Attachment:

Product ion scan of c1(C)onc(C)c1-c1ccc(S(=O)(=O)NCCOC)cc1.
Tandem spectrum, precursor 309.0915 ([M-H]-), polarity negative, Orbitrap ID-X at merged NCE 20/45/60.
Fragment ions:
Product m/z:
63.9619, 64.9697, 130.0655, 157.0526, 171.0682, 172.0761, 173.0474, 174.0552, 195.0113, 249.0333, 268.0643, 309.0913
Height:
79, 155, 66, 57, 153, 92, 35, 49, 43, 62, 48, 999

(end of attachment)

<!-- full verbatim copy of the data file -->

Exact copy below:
Product ion scan of c1(C)onc(C)c1-c1ccc(S(=O)(=O)NCCOC)cc1.
Tandem spectrum, precursor 309.0915 ([M-H]-), polarity negative, Orbitrap ID-X at merged NCE 20/45/60.
Fragment ions:
Product m/z:
63.9619, 64.9697, 130.0655, 157.0526, 171.0682, 172.0761, 173.0474, 174.0552, 195.0113, 249.0333, 268.0643, 309.0913
Height:
79, 155, 66, 57, 153, 92, 35, 49, 43, 62, 48, 999